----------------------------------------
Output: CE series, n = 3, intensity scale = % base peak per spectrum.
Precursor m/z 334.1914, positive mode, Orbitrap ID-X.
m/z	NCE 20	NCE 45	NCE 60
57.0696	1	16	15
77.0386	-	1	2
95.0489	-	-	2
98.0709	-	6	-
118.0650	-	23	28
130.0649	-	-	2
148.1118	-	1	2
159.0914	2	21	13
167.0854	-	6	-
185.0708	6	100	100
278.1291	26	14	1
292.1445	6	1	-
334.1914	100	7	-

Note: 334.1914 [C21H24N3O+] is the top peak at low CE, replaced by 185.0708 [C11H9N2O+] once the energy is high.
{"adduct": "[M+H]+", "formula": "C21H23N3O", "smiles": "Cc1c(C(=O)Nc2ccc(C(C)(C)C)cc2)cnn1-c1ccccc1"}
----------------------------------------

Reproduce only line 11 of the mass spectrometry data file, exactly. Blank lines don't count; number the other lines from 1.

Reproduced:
159.0914	2	21	13